27. Marshall JM, Buckley DS, Franklin JA (2009) Competitive interaction between Microstegium vimineum and first-year seedlings of three central hardwoods. J Torrey Bot Soc 136:342–349CrossRefGoogle Scholar
  28. Martin PH, Canham CD, Marks PL (2009) Why forests appear resistant to exotic plant invasions: intentional introductions, stand dynamics, and the role of shade tolerance. Front Ecol Environ 7:142–149CrossRefGoogle Scholar
  29. Meiners SJ (2007) Apparent competition: an impact of exotic shrub invasion on tree regeneration. Biol Invasions 9:849–855CrossRefGoogle Scholar
  30. Moles AT, Westoby M (2004) Seedling survival and seed size: a synthesis of the literature. J Ecol 92:372–383CrossRefGoogle Scholar
  31. Myster RW (1993) Tree invasion and establishment in old fields at Hutcheson Memorial Forest. Bot Rev 59:251–272CrossRefGoogle Scholar
  32. NOAA and NCDC (2008) National Oceanic and Atmospheric Administration, National Climate Data CenterGoogle Scholar
  33. Olson BE, Wallander RT (2002) Effects of invasive forb litter on seed germination, seedling growth and survival. Basic Appl Ecol 3:309–317CrossRefGoogle Scholar
  34. Orr SP, Rudgers JA, Clay K (2005) Invasive plants can inhibit native tree seedlings: testing potential allelopathic mechanisms. Plant Ecol 181:153–165CrossRefGoogle Scholar
  35. Orrock JL, Witter MS, Reichman OJ (2008) Apparent competition with an exotic plant reduces native plant establishment. Ecology 89:1168–1174CrossRefPubMedGoogle Scholar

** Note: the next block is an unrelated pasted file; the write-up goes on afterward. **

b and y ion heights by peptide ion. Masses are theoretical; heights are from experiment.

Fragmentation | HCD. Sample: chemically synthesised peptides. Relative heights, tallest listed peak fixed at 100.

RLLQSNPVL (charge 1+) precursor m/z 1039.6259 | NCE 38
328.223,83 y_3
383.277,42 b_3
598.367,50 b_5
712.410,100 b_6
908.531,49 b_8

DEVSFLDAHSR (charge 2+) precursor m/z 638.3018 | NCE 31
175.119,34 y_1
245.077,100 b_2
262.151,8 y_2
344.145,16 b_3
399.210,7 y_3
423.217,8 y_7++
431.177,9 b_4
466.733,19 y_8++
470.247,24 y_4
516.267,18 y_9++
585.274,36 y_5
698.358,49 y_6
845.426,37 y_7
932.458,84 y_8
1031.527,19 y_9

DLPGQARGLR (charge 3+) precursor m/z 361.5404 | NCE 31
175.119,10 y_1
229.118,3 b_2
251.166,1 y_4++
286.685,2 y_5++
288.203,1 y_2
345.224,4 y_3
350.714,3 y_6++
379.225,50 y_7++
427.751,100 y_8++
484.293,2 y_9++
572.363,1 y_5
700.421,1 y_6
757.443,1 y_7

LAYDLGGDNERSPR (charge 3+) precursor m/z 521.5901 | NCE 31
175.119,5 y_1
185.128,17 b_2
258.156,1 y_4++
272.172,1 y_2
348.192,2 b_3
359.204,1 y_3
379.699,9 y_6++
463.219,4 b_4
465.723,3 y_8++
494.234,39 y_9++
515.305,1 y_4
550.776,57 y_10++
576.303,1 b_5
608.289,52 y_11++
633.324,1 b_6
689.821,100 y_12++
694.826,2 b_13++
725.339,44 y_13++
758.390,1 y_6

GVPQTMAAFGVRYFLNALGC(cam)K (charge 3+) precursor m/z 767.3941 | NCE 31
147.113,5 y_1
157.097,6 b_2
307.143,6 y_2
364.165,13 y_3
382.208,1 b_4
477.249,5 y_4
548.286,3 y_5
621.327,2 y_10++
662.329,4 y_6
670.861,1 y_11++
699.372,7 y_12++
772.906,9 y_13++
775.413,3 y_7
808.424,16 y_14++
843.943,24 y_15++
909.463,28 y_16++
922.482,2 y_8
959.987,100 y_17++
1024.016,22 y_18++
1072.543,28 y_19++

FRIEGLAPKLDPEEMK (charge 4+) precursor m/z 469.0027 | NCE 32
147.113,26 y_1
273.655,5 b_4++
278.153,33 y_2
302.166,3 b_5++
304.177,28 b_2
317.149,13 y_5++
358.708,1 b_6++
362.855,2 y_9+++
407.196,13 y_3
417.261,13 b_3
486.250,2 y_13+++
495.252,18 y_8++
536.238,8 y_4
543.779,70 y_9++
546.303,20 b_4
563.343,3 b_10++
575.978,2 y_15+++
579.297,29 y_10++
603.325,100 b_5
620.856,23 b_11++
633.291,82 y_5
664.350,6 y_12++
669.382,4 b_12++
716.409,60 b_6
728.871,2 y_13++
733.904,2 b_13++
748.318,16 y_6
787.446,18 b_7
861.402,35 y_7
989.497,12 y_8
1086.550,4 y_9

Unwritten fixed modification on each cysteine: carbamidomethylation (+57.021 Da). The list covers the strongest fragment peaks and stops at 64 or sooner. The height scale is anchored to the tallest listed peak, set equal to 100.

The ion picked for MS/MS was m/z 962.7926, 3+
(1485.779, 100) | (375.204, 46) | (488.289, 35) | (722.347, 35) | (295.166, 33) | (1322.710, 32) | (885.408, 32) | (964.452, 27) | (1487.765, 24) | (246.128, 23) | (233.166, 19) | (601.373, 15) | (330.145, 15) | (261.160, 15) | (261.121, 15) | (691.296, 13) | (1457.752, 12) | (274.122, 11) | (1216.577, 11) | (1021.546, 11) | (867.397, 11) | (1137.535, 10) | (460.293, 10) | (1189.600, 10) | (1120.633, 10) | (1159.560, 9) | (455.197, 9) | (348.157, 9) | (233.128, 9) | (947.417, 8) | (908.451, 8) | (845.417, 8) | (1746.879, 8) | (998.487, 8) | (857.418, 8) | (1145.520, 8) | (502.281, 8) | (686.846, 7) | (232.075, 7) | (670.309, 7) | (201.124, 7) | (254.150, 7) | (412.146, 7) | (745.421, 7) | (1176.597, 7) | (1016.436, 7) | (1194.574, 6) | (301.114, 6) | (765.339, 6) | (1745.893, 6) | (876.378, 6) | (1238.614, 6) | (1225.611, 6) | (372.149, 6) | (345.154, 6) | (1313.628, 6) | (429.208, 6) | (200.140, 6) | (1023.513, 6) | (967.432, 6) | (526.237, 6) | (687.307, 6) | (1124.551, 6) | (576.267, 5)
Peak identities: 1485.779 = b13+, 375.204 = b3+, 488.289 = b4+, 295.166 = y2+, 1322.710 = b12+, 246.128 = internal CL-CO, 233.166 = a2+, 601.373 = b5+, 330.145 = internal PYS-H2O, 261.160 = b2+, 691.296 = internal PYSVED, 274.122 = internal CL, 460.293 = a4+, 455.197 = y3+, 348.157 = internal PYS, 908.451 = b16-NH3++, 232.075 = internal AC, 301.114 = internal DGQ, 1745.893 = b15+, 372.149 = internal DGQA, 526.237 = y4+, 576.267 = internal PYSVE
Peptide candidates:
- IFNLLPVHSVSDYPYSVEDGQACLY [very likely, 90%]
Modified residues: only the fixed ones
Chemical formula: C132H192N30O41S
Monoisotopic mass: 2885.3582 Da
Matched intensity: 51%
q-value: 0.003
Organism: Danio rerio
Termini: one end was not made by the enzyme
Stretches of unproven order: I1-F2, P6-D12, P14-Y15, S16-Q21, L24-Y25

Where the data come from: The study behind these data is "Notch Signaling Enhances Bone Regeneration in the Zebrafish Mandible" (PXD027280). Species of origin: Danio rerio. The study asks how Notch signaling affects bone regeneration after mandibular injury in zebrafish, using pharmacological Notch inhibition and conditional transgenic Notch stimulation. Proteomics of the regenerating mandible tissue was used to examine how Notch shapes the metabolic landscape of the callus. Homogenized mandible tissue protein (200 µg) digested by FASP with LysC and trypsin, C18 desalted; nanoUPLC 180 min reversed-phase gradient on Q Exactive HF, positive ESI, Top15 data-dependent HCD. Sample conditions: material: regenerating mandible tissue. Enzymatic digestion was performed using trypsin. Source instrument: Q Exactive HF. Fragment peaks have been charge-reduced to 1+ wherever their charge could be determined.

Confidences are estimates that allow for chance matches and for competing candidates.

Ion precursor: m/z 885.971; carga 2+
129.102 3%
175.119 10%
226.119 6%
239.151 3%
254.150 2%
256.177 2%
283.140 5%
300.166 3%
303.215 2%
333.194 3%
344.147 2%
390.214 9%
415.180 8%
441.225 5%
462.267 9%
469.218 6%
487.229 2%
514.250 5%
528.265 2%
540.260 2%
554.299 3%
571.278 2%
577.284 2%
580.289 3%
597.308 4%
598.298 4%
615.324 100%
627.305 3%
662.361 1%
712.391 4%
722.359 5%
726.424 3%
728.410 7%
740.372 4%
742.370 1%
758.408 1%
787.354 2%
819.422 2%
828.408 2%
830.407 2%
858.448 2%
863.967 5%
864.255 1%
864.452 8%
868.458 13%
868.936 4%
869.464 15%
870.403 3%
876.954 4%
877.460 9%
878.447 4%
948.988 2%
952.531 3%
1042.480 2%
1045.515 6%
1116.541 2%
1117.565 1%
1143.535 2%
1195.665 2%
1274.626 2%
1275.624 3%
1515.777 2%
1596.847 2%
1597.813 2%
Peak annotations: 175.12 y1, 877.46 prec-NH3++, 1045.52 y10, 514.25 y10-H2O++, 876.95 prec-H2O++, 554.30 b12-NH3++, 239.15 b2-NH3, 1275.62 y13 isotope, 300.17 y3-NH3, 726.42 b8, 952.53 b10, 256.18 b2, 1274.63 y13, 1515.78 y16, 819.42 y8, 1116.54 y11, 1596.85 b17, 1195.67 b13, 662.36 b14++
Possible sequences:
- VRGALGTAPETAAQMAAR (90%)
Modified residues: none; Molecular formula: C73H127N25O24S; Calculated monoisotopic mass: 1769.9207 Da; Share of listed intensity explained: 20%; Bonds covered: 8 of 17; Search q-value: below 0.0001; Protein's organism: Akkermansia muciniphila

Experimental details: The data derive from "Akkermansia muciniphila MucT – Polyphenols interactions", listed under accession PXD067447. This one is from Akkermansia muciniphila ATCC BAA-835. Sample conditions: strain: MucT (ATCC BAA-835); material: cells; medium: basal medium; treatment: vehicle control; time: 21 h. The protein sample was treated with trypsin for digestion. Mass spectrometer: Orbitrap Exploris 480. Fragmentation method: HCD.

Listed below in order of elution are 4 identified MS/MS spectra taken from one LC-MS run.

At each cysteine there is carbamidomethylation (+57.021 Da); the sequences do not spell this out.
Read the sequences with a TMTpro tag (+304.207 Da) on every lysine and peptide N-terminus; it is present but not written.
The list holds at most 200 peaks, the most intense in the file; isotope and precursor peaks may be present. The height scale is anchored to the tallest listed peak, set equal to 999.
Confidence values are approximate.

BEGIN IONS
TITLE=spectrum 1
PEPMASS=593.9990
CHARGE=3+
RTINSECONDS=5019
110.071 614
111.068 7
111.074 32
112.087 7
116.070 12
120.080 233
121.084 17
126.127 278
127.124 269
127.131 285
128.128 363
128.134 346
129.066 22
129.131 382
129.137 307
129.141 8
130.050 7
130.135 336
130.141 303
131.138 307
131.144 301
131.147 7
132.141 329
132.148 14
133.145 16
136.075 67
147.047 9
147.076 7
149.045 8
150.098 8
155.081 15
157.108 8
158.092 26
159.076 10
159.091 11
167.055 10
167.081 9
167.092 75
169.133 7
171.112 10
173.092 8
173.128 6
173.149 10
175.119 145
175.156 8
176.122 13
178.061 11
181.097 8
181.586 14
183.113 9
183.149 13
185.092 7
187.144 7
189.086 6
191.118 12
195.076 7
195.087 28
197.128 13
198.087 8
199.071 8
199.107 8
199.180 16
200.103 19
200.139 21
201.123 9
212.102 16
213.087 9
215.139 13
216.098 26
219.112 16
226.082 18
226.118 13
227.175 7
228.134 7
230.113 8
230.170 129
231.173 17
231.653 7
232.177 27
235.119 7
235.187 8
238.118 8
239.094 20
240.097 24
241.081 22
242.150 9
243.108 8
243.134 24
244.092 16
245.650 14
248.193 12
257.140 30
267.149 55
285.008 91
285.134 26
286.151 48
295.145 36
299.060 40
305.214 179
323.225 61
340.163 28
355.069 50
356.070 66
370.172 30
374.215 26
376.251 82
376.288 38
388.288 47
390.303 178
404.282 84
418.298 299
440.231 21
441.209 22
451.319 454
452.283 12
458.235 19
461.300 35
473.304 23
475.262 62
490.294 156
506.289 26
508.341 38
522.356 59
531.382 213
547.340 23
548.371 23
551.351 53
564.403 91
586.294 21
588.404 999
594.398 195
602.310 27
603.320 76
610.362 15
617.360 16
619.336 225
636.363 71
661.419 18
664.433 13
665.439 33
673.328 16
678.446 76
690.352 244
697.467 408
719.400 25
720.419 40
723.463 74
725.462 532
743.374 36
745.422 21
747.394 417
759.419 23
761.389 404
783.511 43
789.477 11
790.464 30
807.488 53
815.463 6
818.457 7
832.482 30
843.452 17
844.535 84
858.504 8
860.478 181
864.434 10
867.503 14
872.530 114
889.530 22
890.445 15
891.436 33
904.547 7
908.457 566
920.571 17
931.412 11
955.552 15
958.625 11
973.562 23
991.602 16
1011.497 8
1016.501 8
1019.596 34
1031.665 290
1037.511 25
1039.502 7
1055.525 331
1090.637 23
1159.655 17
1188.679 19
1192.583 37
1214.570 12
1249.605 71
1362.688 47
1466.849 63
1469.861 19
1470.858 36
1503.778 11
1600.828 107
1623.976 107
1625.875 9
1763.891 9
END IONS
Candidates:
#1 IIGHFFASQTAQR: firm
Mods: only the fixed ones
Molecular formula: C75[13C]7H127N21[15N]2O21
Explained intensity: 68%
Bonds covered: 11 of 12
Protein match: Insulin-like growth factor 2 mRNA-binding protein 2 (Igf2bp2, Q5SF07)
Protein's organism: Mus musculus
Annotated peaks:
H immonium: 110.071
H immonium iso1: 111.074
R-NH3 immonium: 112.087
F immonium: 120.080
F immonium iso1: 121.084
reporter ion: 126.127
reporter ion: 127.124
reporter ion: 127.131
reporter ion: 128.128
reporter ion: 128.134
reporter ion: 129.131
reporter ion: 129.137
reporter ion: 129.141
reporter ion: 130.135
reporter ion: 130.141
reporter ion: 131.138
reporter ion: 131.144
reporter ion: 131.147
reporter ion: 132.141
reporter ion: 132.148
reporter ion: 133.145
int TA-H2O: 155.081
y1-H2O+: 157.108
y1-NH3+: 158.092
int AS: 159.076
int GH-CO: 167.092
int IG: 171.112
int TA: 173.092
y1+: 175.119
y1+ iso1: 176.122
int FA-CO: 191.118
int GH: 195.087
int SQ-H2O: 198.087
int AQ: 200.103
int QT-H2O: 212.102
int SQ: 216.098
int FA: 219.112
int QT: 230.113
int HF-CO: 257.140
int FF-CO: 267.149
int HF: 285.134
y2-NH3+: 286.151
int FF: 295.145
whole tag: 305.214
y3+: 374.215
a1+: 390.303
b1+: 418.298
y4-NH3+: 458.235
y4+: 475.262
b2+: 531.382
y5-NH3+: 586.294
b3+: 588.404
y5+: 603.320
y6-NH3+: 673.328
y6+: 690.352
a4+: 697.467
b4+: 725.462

36. Ostfeld RS, Manson RH, Canham CD (1997) Effects of rodents on survival of tree seeds and seedlings invading old fields. Ecology 78:1531–1542CrossRefGoogle Scholar
  37. Oswalt CM, Oswalt SN, Clatterbuck WK (2007) Effects of Microstegium vimineum (Trin.) A. Camus on native woody species density and diversity in a productive mixed-hardwood forest in Tennessee. For Ecol Manage 242:727–732CrossRefGoogle Scholar
  38. Pacala SW, Canham CD, Saponara J, Silander JA, Kobe RK, Ribbens E (1996) Forest models defined by field measurements: estimation, error analysis and dynamics. Ecol Monogr 66:1–43CrossRefGoogle Scholar
  39. Rudgers JA, Holah J, Orr SP, Clay K (2007) Forest succession suppressed by an introduced plant–fungal symbiosis. Ecology 88:18–25CrossRefPubMedGoogle Scholar
  40. Schulz K, Thelen C (2000) Impact and control of Vinca minor L. in an Illinois forest preserve (USA). Nat Areas J 20:189–196Google Scholar
  41. Seiwa K (2000) Effects of seed size and emergence time on tree seedling establishment: importance of developmental constraints. Oecologia 123:208–215CrossRefGoogle Scholar
  42. Simao MC, Flory SL, Rudgers JA (2010) Experimental plant invasion reduces arthropod abundance and richness across multiple trophic levels. Oikos. doi:10.1111/j.1600-0706.2010.18382.x
  43. Stinson KA et al (2006) Invasive plant suppresses the growth of native tree seedlings by disrupting belowground mutualisms. PLoS Biol 4:727–731CrossRefGoogle Scholar
  44. USDA and NRCS (2005) The PLANTS database. Version 3.5. Data compiled from various sources by Mark W. Skinner. National Plant Data Center, Baton RougeGoogle Scholar
  45. Wilsey BJ, Potvin C (2000) Biodiversity and ecosystem functioning: importance of species evenness in an old field. Ecology 81:887–892CrossRefGoogle Scholar

Copyright information

© Springer-Verlag 2010

Authors and Affiliations

  1. 1.Department of BiologyIndiana UniversityBloomingtonUSA

Personalised recommendations